Temporary exhibitions: how to prevent them from disrespecting the museum's mission

Museums are in danger of being overwhelmed by monstrosities: how to prevent exhibitions from disrespecting the museum's mission? A reflection by Domenica Primerano

It happens that from the local tourist promotion company they ask you what exhibition is scheduled. If you answer In this period none, the reaction may be the following (it happened to me): But then you have nothing! Yes, because in the optics of those who package the tourist offer a museum without exhibitions is not interesting. Not even if that museum comprehensively tells, through its collections, the history of that place making the citizen, the tourist, the migrant understand the cultural identity of the territory in which he lives, that he is visiting or that hosts him. Things change if the museum has been designed by an archistar: in that case it matters little what it contains or proposes, what matters is the architecture, which often acts as an extraordinary eye-catcher. So if your museum was not designed by Renzo Piano but is simply housed in a historic building, for that matter located adjacent to the city cathedral on one of the most beautiful squares in Italy, if moreover you do not have an exhibition to propose, you are out.

If lottica is this, it becomes almost inevitable to have to invent exhibitions designed more to attract the public than as the outcome of a research path. For we know very well that the evaluation of a museum’s performance is based primarily on the number of visitors involved, regardless of what each of them will have brought home in terms of knowledge or cultural growth. However, if the big box of tourism promotion does not take your proposal into consideration because it is considered unattractive; if you do not have sufficient resources to advertise yourself or to hire a good press office, the media and a certain darte criticism, which has given up an autonomous function of guidance, will not take up your exhibition and visitors will inevitably be few. A snake eating its own tail.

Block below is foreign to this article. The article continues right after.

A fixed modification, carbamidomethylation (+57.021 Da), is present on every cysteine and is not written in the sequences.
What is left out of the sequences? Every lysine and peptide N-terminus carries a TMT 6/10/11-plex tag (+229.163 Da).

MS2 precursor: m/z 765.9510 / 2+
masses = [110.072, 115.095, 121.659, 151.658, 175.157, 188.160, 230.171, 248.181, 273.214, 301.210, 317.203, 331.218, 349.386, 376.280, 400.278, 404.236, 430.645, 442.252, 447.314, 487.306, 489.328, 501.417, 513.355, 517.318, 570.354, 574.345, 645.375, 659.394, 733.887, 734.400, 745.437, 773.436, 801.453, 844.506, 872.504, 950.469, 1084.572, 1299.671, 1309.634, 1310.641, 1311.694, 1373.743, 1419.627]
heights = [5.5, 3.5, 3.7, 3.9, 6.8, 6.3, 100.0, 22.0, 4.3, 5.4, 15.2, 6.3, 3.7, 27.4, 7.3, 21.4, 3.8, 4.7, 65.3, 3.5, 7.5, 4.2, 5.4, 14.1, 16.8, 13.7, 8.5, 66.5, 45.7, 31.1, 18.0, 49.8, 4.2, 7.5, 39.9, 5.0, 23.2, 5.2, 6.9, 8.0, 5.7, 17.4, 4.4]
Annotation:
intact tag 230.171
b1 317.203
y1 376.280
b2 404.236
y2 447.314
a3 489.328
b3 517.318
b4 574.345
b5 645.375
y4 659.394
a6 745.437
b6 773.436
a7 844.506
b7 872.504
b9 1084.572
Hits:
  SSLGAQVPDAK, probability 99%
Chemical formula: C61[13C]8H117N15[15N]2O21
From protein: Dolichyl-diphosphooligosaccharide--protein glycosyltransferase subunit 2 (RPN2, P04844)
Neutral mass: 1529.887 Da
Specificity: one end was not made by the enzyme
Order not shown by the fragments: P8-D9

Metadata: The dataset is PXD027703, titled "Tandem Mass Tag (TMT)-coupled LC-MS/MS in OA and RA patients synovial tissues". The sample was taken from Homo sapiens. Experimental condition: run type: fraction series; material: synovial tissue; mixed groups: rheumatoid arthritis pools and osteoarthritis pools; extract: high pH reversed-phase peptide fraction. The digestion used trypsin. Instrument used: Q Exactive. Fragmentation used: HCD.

Nothing new of course: of the mechanisms connected with what has been called the exhibitions effect we are all aware. Dating back to 2008 is a document by ICOM Italy signed by AMACI, AMEI, ANMLI, ANMS, SIMBDEA entitled Exhibitions-shows and museums: the dangers of a monoculture and the risk of erasing cultural diversity, a truly comprehensive text that well focuses on the issues related to the difficult relationship (and/or opposition) that is established between exhibitions and museums. The recommendations in the document, which are still valid today, have not always been implemented. The phenomenon is constantly growing, as attested by a recent research from which it emerges that in Italy eleven thousand exhibitions are opened per year, 32 per day, one every 45 minutes. And this daily monstrosity is in danger of overwhelming everyone a bit, putting a strain on, among other things, the professional ethics of those who work in museums.

Etymologically, the term exhibition is traced back to the Latin word monstrare, itself derived from mostrum. Monstrare means to indicate, designate, elect, choose, present or, in the case of a temporary exhibition, to propose, document, illustrate, and develop a particular theme through a selection of materials, accompanied by communicative tools, traditional or innovative, including for the purpose of proving a point. Mostrum refers to a prodigious fact, to an exceptional event that generates wonder, amazement: the provisional nature of the exhibition, when compared to the permanent dimension that connotes the museum, constitutes the out of the norm, the lecception that attracts the public. So much so that a painting exhibited daily at Brera succeeds in catalyzing the visitor’s interest better if it is included in a temporary exhibition, especially if it is well publicized and linked in its title (but not necessarily for most of the works it proposes) to a famous artist. Since this is a short-lived initiative, writes Francis Haskell, it triggers the Cinderella effect: the emotion becomes more intense, the ability to observe more acute. In the exhibition, moreover, the Brera painting becomes the lingage of an argumentative-narrative machine that is better able to engage the visitor, especially those without adequate skills.